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This Week in Sapulpa History – Oklahoma Joins the Highway Numbering System
Rachel Whitney, Curator, Sapulpa Historical Museum
“Nearly every state in the union is now using the number system of marking state highways.” It was announced this week on November 4, 1925 that the Oklahoma Highway Commission decided to number state highways, following as other states began doing. Sapulpa would have two state highways running through town. The highway running east and west would be #7. And the highway stretching north and south would be #12.
“All citizens of Sapulpa should familiarize themselves with this system if they hope to travel the state highways of Oklahoma or direct anyone else.” The Oklahoma Highway Commission had published an Oklahoma Highway Guide, explaining the system in detail. The maps would be up-to-date with the new account.
Highway 7 was described as running through Kansas from Baxter Springs, KS to Picher, Cardin, Commerce, Miami, Afton, Vinita, Chelsea, Claremore, Catoosa, Tulsa, Sapulpa, Kellyville, Bristow, Depew, Stroud, Davenport, Chandler, Wellston, Luther, Arcadia, Edmond, Oklahoma City, Blanchard, Chick-Fletcher, Lawton, Cache, Snyder, Headrick, Altus, Duke, Hollis, and intoTexas toward Wellington, TX.
Highway 12 was stated to be running through Kansas from Caney, KS to Copan, Dewey, Bartlesville, Ochelata, Romona, Vera, Collinsville, Owasso, Tulsa, Sapulpa, Kiefer, Mounds, Beggs, Preston, Okmulgee, Henryetta, Weleetka, Wetumka, Calvin, Atwood, Allen, Ada, Roff, Hickory, Mill Creek, Ravia, Madill, Kingston, Woodville, to the Red River toward Dennison, Texas.
According to the Oklahoma Highway history of ‘Original Oklahoma Route 7’: “Original Oklahoma Route 7 was a unique highway in the original road network; this was the only full crossing of the state that followed a diagonal path, from the far northeast corner of Oklahoma to the far southwest. As such, it formed a direct link between the two largest cities in the state and allowed one to continue directly to the largest city in the southwest quarter of the state and onward to Texas.”
Highway 7 was nicknamed “the Kansas City, Fort Scott, and Tulsa Short Line.” This section would be Oklahoma’s eastern section of the infamous Route 66. The two highways would follow nearly the same route. Eventually, Route 66 took most of Highway 7’s place the following year, late 1926.
Before regulations for most transportation occurred, “narrow, pockmarked, and dangerous roads were normal for the state.” It was said that some ‘highways’ were only nine feet wide, if not smaller. State Highway 7 was especially dangerous, according to reports of the original highway.
“One individual remembered the ‘old slab’ of the road. One curve known officially as Dryden Corner, three miles northeast of Afton, became known as the ‘death corner’ because of the many fatal accidents which occurred there. The road was indeed hazardous, and long after the road was designated as Route 66, there remained stretches which were both dangerous and unpaved.”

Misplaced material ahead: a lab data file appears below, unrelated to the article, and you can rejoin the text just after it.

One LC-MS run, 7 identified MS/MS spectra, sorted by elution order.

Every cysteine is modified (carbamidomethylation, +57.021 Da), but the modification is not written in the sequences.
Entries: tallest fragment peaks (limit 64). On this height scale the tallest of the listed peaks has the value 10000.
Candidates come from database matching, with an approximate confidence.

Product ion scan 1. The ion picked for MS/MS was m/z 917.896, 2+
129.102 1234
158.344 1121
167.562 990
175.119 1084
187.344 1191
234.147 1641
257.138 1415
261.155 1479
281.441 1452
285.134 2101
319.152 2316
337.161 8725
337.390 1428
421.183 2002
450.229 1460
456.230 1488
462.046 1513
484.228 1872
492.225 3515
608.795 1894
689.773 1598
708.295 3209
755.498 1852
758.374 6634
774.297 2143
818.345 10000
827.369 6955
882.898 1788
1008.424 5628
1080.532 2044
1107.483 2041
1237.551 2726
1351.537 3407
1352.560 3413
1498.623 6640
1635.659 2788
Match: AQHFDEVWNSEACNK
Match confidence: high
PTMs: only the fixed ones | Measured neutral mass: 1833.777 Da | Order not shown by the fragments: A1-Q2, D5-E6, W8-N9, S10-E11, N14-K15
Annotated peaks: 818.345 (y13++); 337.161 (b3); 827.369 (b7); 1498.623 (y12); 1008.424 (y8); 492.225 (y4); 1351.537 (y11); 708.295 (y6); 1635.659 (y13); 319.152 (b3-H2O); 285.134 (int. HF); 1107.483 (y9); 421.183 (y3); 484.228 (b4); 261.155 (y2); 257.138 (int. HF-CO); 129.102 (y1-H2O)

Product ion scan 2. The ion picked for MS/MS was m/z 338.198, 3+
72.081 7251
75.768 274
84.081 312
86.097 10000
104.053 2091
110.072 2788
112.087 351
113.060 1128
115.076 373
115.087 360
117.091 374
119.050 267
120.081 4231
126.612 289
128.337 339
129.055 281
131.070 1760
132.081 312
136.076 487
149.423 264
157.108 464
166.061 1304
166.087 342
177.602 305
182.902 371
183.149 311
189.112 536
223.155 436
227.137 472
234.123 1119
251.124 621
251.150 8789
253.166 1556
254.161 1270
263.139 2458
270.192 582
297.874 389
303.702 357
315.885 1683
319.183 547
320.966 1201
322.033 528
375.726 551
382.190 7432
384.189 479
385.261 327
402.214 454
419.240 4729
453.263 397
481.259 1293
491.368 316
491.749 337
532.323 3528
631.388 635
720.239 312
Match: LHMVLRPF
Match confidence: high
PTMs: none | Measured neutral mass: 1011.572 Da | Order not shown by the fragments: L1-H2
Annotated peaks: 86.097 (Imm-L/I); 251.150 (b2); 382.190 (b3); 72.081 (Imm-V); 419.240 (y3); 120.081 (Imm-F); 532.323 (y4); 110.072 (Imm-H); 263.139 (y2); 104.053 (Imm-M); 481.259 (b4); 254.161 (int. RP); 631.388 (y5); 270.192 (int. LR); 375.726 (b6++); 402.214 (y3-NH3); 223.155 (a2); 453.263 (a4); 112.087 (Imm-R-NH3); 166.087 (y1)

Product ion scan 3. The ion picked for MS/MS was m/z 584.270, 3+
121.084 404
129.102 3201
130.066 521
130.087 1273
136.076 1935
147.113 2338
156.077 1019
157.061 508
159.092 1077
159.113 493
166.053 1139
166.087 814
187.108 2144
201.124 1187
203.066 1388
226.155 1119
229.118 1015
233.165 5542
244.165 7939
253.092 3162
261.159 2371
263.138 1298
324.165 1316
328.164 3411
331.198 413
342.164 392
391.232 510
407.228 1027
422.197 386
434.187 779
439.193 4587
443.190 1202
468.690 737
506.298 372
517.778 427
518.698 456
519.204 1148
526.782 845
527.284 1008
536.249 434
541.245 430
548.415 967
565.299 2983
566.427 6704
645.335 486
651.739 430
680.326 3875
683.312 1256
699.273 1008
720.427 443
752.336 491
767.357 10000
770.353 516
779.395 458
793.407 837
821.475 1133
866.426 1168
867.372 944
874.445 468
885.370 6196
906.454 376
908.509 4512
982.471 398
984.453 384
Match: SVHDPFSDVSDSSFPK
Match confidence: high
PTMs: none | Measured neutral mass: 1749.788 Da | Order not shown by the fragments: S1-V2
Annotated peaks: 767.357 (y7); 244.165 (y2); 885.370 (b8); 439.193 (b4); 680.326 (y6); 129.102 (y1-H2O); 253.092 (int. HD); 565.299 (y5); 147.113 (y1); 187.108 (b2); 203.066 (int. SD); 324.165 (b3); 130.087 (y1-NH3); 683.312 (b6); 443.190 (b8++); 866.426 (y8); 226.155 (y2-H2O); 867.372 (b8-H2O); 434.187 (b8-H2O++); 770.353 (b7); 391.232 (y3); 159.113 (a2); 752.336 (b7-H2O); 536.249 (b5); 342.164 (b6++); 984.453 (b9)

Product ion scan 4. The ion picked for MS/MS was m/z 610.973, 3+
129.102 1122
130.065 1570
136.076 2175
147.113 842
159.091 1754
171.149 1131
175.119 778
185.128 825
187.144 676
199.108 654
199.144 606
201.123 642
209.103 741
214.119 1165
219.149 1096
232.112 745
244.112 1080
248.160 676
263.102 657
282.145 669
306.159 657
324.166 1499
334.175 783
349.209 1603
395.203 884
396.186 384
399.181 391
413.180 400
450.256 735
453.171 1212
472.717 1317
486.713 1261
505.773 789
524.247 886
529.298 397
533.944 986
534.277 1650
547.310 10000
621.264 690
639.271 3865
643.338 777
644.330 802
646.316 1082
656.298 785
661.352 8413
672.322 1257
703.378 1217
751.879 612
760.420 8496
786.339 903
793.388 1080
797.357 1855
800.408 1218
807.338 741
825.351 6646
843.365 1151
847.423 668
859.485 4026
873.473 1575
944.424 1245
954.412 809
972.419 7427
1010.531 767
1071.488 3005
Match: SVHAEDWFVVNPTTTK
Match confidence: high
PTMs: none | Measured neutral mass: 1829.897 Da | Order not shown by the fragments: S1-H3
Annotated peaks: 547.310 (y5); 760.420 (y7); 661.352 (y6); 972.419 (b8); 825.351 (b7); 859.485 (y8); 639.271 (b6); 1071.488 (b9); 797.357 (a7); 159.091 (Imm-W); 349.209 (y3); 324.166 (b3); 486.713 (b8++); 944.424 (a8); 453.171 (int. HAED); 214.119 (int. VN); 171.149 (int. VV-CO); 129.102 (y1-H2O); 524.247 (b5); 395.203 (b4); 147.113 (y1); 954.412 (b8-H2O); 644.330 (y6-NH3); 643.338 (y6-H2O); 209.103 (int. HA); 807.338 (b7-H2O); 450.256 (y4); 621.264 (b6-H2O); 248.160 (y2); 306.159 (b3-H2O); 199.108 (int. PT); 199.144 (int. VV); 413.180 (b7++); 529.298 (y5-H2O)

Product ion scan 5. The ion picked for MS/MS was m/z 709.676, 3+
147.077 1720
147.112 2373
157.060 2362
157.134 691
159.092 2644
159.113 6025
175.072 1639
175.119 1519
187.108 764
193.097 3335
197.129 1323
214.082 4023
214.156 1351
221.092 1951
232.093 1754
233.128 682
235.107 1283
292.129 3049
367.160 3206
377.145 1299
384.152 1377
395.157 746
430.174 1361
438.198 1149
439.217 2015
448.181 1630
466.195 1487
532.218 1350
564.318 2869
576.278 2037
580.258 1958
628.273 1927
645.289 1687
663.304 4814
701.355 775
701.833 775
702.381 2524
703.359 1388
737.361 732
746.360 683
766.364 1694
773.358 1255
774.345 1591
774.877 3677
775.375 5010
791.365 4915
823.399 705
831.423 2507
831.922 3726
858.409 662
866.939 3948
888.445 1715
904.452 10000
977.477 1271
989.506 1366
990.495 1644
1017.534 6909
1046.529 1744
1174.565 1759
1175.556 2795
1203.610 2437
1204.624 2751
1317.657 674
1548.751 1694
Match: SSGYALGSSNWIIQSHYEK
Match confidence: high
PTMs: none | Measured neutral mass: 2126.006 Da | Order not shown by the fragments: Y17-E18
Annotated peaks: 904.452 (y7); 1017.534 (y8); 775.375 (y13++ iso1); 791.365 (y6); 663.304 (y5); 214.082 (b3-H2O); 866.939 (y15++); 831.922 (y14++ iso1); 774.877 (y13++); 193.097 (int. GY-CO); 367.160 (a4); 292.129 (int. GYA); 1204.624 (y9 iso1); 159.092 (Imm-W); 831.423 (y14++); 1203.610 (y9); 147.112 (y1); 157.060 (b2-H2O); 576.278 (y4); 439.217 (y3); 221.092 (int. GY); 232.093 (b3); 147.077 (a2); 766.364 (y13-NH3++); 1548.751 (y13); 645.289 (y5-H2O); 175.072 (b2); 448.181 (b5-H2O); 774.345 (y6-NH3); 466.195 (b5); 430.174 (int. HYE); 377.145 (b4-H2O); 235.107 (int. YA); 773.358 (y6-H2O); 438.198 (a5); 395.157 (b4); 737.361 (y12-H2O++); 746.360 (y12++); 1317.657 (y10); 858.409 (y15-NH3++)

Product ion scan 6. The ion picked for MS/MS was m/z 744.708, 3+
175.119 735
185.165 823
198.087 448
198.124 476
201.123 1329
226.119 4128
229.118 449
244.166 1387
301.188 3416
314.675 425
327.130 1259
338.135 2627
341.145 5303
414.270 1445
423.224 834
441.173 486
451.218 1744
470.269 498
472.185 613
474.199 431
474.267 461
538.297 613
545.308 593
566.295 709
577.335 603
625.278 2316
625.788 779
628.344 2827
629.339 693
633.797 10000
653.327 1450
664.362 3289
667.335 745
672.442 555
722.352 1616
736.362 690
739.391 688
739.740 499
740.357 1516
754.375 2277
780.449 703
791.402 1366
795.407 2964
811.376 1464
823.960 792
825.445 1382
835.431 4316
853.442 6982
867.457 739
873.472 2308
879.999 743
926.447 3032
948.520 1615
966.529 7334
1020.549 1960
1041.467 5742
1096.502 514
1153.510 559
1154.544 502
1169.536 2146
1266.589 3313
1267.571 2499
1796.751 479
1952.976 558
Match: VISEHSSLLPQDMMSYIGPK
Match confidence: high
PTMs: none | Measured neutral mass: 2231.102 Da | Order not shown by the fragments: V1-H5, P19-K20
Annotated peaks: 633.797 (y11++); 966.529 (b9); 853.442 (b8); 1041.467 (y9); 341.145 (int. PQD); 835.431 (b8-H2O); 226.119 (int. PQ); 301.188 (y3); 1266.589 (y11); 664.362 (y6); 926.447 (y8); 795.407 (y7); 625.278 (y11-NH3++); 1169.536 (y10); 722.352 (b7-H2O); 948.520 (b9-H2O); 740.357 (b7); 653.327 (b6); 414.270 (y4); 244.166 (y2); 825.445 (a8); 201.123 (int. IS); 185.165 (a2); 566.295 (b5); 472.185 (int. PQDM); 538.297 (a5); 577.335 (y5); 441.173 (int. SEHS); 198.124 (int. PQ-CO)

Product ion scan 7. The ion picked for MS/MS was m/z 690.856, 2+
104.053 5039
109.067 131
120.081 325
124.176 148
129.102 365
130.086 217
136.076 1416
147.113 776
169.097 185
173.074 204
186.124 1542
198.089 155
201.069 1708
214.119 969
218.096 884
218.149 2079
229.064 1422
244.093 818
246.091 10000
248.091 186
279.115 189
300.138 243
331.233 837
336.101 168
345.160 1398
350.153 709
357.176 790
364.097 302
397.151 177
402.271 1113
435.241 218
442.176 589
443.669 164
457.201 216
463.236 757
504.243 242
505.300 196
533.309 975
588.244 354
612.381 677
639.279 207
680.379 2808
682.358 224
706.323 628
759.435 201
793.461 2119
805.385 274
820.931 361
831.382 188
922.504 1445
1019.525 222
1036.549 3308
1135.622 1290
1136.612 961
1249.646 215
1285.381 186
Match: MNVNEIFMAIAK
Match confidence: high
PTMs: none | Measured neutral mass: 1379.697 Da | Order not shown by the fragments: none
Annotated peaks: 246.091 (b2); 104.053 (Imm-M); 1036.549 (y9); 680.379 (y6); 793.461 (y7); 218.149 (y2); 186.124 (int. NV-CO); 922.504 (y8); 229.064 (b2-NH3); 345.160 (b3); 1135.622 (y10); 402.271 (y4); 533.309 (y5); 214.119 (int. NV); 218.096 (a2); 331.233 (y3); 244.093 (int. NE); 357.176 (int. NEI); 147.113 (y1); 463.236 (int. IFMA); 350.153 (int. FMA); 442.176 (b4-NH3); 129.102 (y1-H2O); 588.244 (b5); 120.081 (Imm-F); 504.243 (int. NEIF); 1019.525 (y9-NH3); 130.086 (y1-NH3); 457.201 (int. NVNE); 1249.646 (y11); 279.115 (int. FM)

Later, “Route 7 would continue with State Highway (SH) 66 through Claremore and Catoosa, then join the modern limited access expressway system for the run through the Tulsa area. While modern SH 66 follows the mid 1950s bypass route through Tulsa, we have chosen to show Route 7 following the crosstown I-244 path, which is closer to where the old Route 7 actually ran. West of the Arkansas River, Route 7 would again join modern SH 66 as the ‘free road’ splits off just before the Turner Turnpike. After passing through Sapulpa, Route 7 and SH 66 would then travel together west-southwest along the classic US 66 route toward Oklahoma City.”
Similarly, Oklahoma Route 12 could be described as an origin story for Oklahoma’s route for State Highway 75. “Route 12 was a major north-south connector.”
According to the Oklahoma Highway history ‘Original History of Route 12’: If original Route 12 existed today, it would begin at the Kansas state line near Caney and travel south on US Route 75 through Bartlesville and on to meet modern State Highway 20, where Route 12 would turn east toward Collinsville.
“Route 12 would join the limited access US 169 outside Collinsville and travel south toward Tulsa, turning west at the I-244 junction to follow the crosstown expressway loop through the city. West of the Arkansas River, Route 12 would join with modern SH 66, leaving the expressway just before the former Tulsa gate of the Turner Turnpike. In Sapulpa, Route 12 turns south onto Alternate US 75, passing through Kiefer and Mounds before turning east at SH 16 in Beggs.”
The original path would continue to intersect SH 16 and US 75. “When the US Highway system arrived in 1927, the north 2/3 of original Route 12 were overlaid by US Route 75, leading to the removal of the state number from that portion of highway in 1930. However, since a new routing was built for US 75 south of Calvin, a diminished Route 12 remained in its original location continuing south for 37 more years before disappearing from the map entirely. The designation of a new SH 1 in 1968 may have removed the last of the original Highway 12 from the map.”
(Sapulpa Herald, November 4, 1925; Oklahoma Historical Society; Oklahoma Highways)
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The information found on this page has been researched through Sapulpa (and area) newspapers, Sapulpa Historical Society archives, books, and photographs, Sapulpa yearbooks, city directories, and other local authors. Any other sources will be labeled and named as the research continues. Any mistakes will be noted and adjusted as needed.